Quality, Innovation & Risk A Look at the BMO Wealth Management Coaching Tool Project

In January, BMO approached Greg with a concept: to build an online coaching resource tool.

The project fell outside of Benchmark's traditional services, but within the spirit of performance-focused design and great learning experiences.

It also challenged how we look at quality, especially with regards to letting our mistakes show, and realizing that delivering a quality product meant relying on an outside vendor.

Quality Question #1:

Is it okay to show your work?

At Benchmark, we're really into quality. So much so, we're loathe to share the rough work. But is there value in letting the quality of the finished product slip so that we can concentrate on the quality of the concept?

We had a few immediate challenges to overcome.

BMO had given us some specific requirements:

The tool had to be easy for managers and employees to find learning resources based on skill deficiencies, and users needed to be able to share a list of up to nine resources with themselves or a recipient...over email.

BMO also needed to see the tool within One Week of the request...without a statement of work having been issued!

We were 90% sure we could accomplish the task, given the tools and skills that we had.

So...we made a decision.

Working towards a pretty solution may not be the best course of action...
We decided to build two rapid prototypes...and concentrate on the quality of the concepts over the quality of optics.

You can see them here:

These concepts were rough as hell.

They weren't pretty. They worked only a little bit.

They didn't have all the content built in.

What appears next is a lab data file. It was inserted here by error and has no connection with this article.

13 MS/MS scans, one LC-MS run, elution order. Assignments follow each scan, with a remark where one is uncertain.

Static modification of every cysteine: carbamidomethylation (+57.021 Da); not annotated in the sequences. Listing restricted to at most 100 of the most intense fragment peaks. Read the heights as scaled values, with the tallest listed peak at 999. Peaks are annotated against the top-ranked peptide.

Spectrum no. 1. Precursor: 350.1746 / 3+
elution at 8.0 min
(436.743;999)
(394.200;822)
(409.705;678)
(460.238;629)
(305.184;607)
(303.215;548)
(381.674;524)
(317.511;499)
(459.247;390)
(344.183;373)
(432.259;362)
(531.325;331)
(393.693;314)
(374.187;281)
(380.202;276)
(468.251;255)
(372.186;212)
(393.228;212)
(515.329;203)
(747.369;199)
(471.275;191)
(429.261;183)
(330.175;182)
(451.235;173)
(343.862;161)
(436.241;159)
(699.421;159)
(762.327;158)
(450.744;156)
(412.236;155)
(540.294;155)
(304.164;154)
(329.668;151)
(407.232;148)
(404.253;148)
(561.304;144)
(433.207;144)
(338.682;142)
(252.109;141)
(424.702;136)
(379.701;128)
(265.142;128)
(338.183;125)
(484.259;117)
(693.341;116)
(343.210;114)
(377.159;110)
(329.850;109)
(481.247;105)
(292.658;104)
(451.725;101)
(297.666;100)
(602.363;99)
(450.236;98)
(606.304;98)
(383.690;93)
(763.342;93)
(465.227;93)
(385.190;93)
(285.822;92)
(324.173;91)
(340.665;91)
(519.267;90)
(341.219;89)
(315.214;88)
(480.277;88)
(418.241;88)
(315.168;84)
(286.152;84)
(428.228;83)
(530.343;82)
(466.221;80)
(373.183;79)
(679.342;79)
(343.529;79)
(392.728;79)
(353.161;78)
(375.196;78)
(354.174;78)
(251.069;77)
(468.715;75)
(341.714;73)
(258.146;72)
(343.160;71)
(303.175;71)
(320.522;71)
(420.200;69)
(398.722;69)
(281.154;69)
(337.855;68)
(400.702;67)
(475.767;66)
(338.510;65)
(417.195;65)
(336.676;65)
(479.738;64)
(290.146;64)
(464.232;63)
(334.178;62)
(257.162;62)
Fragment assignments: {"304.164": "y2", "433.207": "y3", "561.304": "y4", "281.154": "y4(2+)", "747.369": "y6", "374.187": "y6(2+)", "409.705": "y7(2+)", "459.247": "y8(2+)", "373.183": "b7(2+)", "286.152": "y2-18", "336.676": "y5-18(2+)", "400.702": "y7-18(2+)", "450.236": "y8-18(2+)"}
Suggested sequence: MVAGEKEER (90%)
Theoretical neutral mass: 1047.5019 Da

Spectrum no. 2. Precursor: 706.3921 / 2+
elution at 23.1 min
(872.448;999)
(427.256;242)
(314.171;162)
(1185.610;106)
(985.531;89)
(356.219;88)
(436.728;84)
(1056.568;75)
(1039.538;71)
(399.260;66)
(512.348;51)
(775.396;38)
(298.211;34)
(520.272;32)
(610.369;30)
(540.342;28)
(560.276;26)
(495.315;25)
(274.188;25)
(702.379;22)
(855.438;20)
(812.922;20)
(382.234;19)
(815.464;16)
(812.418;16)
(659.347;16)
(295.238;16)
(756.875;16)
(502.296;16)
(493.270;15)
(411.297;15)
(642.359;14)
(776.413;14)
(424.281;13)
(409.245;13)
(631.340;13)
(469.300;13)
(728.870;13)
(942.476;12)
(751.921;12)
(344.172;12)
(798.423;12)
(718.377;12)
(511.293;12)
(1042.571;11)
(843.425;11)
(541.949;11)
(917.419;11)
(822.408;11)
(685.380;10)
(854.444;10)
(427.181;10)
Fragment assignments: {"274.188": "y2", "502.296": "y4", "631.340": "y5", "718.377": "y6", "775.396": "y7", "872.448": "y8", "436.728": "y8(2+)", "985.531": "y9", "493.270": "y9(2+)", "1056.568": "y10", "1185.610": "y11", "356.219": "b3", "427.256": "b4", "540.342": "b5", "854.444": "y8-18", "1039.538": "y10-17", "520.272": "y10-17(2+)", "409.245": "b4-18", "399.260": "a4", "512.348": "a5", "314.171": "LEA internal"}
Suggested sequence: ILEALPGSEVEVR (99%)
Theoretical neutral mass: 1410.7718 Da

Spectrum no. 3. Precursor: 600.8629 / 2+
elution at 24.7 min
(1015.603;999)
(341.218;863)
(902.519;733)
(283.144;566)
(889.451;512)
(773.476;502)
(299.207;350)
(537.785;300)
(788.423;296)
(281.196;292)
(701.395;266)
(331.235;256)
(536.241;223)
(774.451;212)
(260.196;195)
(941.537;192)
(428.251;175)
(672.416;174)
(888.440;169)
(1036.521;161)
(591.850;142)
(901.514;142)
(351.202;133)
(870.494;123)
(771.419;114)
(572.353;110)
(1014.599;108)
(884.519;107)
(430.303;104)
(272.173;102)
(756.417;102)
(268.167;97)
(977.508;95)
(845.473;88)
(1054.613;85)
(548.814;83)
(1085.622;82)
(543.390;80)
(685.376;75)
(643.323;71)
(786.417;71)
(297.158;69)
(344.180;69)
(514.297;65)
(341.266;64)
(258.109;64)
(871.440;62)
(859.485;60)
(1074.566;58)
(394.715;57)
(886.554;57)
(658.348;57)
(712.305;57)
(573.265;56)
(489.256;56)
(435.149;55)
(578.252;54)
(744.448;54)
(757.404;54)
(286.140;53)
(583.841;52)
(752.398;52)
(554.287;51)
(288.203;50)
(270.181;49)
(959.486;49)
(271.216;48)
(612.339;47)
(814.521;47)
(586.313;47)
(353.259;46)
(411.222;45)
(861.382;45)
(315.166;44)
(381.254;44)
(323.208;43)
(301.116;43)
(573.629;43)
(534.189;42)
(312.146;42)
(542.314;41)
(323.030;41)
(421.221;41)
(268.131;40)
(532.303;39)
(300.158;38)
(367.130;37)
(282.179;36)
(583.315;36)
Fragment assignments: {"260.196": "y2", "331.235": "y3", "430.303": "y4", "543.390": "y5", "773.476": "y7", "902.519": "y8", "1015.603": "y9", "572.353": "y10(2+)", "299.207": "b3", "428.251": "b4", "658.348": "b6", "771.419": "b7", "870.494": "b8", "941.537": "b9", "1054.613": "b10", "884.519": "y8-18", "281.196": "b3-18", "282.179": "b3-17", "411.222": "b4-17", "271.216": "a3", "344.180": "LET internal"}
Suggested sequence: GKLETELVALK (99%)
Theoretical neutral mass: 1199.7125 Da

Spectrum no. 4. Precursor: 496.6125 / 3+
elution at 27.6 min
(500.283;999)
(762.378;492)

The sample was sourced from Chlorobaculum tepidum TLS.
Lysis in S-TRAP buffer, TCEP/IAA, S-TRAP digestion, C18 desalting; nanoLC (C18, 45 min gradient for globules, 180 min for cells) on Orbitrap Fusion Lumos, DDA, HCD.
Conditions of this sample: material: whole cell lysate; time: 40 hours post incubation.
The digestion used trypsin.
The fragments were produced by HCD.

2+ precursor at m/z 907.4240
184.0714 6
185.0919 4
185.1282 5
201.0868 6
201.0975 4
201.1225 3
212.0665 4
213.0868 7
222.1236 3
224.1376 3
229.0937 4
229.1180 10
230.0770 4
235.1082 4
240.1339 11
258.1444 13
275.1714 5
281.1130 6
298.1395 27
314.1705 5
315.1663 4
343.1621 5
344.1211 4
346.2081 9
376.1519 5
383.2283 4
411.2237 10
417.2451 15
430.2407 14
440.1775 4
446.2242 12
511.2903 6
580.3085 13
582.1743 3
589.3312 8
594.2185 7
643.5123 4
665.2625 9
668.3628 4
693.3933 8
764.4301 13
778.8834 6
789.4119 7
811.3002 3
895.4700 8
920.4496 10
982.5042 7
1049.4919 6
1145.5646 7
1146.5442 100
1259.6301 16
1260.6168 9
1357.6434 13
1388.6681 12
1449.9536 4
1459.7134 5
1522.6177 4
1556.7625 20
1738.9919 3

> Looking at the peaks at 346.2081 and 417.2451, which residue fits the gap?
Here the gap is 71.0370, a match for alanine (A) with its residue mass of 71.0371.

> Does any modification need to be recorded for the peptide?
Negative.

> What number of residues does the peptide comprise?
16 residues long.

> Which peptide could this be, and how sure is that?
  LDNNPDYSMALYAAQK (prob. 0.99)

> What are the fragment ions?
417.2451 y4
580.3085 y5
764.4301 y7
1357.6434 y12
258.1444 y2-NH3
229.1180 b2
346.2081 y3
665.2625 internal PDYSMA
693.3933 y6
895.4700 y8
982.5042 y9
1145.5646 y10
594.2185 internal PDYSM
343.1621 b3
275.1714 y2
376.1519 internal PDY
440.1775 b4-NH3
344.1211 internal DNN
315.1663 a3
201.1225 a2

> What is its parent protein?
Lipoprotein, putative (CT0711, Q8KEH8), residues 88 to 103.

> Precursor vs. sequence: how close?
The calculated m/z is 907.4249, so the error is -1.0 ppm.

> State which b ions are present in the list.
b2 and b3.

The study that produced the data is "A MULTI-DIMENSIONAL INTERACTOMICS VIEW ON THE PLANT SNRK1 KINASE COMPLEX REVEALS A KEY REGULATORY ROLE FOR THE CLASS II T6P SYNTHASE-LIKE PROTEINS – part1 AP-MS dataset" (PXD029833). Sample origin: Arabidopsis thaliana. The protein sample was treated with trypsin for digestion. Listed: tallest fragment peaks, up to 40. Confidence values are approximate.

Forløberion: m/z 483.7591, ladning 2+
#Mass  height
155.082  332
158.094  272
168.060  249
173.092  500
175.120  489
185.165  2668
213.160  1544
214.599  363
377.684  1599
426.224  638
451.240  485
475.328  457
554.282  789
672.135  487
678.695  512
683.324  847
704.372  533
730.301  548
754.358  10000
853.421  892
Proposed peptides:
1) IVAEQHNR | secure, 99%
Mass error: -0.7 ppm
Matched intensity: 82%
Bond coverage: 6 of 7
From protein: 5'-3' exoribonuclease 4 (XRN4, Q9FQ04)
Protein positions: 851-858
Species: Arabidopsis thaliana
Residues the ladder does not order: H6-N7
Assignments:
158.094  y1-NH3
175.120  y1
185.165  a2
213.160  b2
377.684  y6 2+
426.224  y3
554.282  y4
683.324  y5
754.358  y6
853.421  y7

Did we sacrifice quality too much for this? Would you ever share these with a client?

Quality Question #2:

SHOULD WE EVEN HAVE ACCEPTED THIS WORK? DOES QUALITY MEAN ACCEPTING ONLY THE JOBS THAT WE KNOW WE CAN DO, AND DO WELL?

We quickly ran into problems with the solutions we had created.

Storyline 2

Storyline wasn't cutting it for us. The dimensional constraints of the Storyline output, coupled with the number of variables and how to space the results, insert links into email and not make it look like crap proved that Storyline wasn't the tool to use.

Adobe Muse

Muse was better... but it's a relatively weak tool for building interactions that are meant to provide an output and connect with email. Muse wasn't working. We needed something that could handle more robust JavaScript programming...perhaps Dreamweaver.

Mr. Kozdrowski looks a hell of a lot like Alexander Fleming when he's been up all night programming...

Do we invest in our own skills to build this tool?

Or do we curate available resources, and go outside the Benchmark family to find someone who could create a great learning experience for us to the quality standards that we expect?

Fish or cut bait?
We decided that it was better to go outside of Benchmark...
It would have taken us too long, cost too much, without the assurance that we could actually deliver a useful, good-looking product.

On Steve Blane's recommendation, we reached out to Dan O'Donnell.

Dan agreed to take the project on...

...and this is what he's come up with so far:

Darned if it doesn't work!

So we took a risk...and we got something that the client loves.

But does it add value? Does it really showcase Benchmark quality?

Should we have accepted this job in the first place?

  • We weren't able to meet the quality standards that Benchmark has in place.
  • We had an inkling that we mightn't be able to meet those quality standards, but we thought we'd be able to mitigate the lower initial quality standards to set us on a path to create better products in the future.
After all...our very first GoAnimate videos were...crap.
...but they got a lot better!

what do you think?

Should we have accepted this work, given the risk that Benchmark's quality standards might not have been met?

We're looking forward to talking with you about this next Benchmark Day (April 12th)

Thanks for participating!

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